Mary's Farm: Police Reports
Here in this quiet place, I have rarely had the opportunity to call the police. Once, I called about someone hunting out of season; once, about a possibly rabid fox; and another time, I reported young men dancing naked in the middle of the road at midnight. (My parents were visiting at the time and were shocked and frightened by the spectacle. Otherwise, I would not have called.) But, according to the “police log,” which appears in our weekly paper, my fellow residents have many reasons to call for help. Or assurance. The police log is the section of the paper to which I turn first. The entries are brief (three or four lines at most), cryptic renditions of fender-benders or lost wallets, a weekly sketch of law and order in our area. A longtime favorite, posted sometime back, cited a car parked at the shopping plaza with a goat inside, the windows rolled up. It was a hot day. An officer was dispatched, but by the time he arrived, the car was gone. Did the goat live or die? We will never know.
Another of my favorites was the item about a landlord who called in to ask that the police evict his tenant. The police asked the caller the reason for his request, and the man replied, “Because he’s a snot.” The police told him that there are no laws against being a snot.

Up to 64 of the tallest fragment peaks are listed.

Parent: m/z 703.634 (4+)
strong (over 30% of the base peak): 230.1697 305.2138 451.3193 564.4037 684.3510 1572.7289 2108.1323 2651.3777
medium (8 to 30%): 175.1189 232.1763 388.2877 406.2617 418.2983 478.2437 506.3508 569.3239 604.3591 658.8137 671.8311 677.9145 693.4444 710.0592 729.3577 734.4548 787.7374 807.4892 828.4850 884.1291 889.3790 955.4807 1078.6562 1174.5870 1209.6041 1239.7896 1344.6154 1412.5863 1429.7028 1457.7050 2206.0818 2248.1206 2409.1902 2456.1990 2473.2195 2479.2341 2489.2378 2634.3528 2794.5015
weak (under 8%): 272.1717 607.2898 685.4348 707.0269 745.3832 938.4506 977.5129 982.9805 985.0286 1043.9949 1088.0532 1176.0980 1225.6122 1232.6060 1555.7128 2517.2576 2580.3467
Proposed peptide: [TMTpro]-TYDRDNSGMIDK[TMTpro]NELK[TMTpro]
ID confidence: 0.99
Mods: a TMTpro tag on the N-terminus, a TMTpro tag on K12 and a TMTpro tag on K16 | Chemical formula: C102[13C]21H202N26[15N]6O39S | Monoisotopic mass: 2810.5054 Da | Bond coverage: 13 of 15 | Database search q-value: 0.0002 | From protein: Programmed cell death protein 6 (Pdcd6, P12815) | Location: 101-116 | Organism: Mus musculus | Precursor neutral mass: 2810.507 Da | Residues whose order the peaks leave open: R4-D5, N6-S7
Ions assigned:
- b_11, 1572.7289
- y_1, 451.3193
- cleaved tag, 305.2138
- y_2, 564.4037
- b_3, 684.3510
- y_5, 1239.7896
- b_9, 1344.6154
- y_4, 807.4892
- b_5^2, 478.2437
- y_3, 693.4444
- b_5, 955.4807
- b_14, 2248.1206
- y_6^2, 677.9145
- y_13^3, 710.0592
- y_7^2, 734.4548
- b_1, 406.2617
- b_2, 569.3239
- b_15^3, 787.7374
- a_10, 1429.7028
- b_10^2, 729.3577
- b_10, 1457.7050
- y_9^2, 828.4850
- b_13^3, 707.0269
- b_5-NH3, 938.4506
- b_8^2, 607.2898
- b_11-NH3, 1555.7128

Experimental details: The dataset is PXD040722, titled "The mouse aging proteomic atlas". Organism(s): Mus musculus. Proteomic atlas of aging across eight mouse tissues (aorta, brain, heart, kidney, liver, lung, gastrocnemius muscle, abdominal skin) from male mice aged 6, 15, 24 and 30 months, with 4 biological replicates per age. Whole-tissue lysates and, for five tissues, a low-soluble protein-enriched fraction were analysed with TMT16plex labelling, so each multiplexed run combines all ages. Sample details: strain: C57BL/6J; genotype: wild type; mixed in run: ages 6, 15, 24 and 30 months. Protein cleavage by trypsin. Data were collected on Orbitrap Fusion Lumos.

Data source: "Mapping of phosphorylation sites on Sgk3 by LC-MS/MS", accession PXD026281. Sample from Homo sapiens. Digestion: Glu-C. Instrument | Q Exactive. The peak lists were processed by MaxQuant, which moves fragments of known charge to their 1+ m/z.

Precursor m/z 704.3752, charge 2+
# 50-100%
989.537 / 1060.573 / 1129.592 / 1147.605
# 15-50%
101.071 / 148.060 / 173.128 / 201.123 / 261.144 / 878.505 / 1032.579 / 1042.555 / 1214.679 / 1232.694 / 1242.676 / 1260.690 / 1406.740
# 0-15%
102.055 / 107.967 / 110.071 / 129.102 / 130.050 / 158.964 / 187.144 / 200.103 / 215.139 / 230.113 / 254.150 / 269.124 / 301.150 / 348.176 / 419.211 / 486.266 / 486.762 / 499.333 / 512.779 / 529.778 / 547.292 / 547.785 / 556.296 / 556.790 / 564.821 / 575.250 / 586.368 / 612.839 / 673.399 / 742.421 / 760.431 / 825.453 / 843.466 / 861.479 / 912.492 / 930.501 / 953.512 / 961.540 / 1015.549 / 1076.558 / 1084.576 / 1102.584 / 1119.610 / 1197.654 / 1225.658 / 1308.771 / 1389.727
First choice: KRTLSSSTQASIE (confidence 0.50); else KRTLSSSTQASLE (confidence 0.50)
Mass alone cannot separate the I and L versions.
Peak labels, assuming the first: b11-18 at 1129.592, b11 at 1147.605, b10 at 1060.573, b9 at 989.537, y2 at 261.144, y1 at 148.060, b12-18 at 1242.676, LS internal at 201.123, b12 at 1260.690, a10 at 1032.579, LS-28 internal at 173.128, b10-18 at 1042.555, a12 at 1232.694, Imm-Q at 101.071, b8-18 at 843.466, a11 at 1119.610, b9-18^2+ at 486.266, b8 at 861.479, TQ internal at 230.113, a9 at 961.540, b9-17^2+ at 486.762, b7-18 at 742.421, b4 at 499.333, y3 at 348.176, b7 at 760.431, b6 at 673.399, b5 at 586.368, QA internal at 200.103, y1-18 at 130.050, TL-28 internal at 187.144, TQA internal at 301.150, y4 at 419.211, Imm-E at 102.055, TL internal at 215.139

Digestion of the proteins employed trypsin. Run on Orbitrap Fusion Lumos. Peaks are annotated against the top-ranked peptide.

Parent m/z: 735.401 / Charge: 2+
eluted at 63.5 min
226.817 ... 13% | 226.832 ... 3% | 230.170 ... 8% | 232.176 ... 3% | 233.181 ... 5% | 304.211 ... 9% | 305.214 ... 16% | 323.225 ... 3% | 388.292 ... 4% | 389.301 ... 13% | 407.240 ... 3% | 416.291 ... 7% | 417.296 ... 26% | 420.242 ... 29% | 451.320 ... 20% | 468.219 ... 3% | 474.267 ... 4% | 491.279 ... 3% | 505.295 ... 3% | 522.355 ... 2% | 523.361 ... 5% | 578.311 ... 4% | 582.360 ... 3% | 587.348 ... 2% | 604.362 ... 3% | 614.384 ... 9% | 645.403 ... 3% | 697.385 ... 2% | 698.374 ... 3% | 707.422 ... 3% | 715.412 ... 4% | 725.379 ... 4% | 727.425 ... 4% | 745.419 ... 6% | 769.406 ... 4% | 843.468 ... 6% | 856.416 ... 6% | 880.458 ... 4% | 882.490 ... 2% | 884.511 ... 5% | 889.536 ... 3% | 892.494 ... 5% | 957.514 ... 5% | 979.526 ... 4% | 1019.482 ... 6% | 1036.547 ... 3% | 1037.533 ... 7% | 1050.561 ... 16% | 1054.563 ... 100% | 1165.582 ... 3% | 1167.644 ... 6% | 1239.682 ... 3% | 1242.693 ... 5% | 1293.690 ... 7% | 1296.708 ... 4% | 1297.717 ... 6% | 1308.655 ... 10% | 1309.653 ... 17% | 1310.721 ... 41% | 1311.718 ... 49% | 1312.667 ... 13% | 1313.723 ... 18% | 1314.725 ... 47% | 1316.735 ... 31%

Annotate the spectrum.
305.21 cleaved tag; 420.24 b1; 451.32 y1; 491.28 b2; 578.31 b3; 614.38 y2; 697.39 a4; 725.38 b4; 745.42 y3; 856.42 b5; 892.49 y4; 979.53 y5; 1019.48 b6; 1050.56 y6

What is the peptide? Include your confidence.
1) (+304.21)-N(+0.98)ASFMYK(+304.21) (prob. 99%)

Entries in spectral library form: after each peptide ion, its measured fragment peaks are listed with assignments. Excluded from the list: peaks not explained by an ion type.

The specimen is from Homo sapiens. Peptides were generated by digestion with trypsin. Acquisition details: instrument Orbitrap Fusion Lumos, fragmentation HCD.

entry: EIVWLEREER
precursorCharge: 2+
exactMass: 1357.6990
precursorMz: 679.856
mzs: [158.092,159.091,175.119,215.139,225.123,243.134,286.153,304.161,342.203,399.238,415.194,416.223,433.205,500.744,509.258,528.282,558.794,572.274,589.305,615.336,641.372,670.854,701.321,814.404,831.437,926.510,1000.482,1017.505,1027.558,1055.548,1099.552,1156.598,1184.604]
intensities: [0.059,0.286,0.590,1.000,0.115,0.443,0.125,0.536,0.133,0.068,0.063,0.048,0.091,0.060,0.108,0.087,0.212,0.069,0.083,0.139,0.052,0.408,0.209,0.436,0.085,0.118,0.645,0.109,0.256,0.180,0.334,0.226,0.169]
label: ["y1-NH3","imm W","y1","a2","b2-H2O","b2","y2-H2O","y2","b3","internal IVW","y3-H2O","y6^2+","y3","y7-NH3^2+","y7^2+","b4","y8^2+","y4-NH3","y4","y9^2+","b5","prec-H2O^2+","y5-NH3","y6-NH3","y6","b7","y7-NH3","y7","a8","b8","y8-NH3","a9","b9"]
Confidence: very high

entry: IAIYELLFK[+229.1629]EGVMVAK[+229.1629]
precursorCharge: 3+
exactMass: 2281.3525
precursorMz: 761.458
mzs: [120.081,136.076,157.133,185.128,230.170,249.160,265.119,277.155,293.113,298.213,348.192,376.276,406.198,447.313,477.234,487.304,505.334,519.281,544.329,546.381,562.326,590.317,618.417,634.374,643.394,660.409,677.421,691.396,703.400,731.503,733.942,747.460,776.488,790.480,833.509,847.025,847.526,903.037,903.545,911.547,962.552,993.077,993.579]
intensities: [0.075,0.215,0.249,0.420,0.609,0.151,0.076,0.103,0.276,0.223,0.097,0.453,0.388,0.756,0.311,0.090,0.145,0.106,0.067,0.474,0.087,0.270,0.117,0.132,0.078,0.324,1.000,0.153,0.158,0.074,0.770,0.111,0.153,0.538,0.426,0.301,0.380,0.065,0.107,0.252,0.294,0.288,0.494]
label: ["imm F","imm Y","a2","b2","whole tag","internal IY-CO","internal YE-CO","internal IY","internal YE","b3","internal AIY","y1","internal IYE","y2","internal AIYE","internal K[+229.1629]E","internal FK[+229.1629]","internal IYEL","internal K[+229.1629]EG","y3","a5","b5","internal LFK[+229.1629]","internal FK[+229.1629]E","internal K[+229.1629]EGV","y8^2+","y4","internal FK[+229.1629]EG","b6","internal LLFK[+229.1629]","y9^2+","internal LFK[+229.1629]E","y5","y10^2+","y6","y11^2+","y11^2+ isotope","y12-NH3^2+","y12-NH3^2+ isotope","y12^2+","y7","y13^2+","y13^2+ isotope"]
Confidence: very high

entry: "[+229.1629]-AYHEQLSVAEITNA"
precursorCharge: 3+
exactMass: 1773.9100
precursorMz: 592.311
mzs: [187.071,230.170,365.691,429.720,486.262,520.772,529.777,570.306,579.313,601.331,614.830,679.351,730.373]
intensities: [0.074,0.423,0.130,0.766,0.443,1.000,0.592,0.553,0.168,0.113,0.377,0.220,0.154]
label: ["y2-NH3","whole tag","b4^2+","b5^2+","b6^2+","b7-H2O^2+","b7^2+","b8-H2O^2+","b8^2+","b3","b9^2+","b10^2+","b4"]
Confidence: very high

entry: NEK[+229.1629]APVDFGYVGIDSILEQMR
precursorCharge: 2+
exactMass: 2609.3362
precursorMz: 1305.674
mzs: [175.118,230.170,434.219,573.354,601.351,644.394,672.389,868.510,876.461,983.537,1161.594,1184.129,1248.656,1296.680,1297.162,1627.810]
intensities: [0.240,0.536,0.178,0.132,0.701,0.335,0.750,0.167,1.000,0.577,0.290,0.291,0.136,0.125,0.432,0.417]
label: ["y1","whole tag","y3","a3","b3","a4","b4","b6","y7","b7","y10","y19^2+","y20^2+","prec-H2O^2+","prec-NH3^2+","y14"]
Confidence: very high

We are often treated to the caller’s exact quotes, like the one above. Without that quote, we would have missed the salient detail: tenant as snot. In that report resides a short story, maybe even a novel.
Other entries simply enlarge my impression that it is almost absurdly safe here, perhaps even comically so. This one was listed under the heading “Road Hazard”: At 1:07 a.m. [police] found a fully intact toilet on the center line of Peterborough Street. According to police, the lid was up.
That was it in its entirety. No explanation or resolution to that particular whodunit. (But I did like knowing that the toilet was “fully intact” and that the lid was up.)
Sometimes we are left to wonder whether it is the person being reported or the person reporting who is out of touch with reality. At 9:40 p.m., police responded to the shopping plaza for a report of a man walking with a light on his head. Police located the man and determined that nothing was wrong.
A more recent entry recounted that a “large bong” had been found in the parking lot of a local supermarket. (For those in the dark about such things, a bong is a somewhat exotic pipe through which illegal substances are smoked.) The report included the information that the bong had a “heavy residue” and ended by saying that the police were holding the lost item at the station and the owner could come and claim it. Our police at times have a sense of humor.
Here is one from a couple of years ago: At 4 a.m., police responded to a burglar alarm at the Bank of New Hampshire. A snowflake decoration had fallen from the ceiling and set off the motion detector.
We do have robberies, and we even have had a murder or two over the years. But most of what happens here is like that. May it ever be so.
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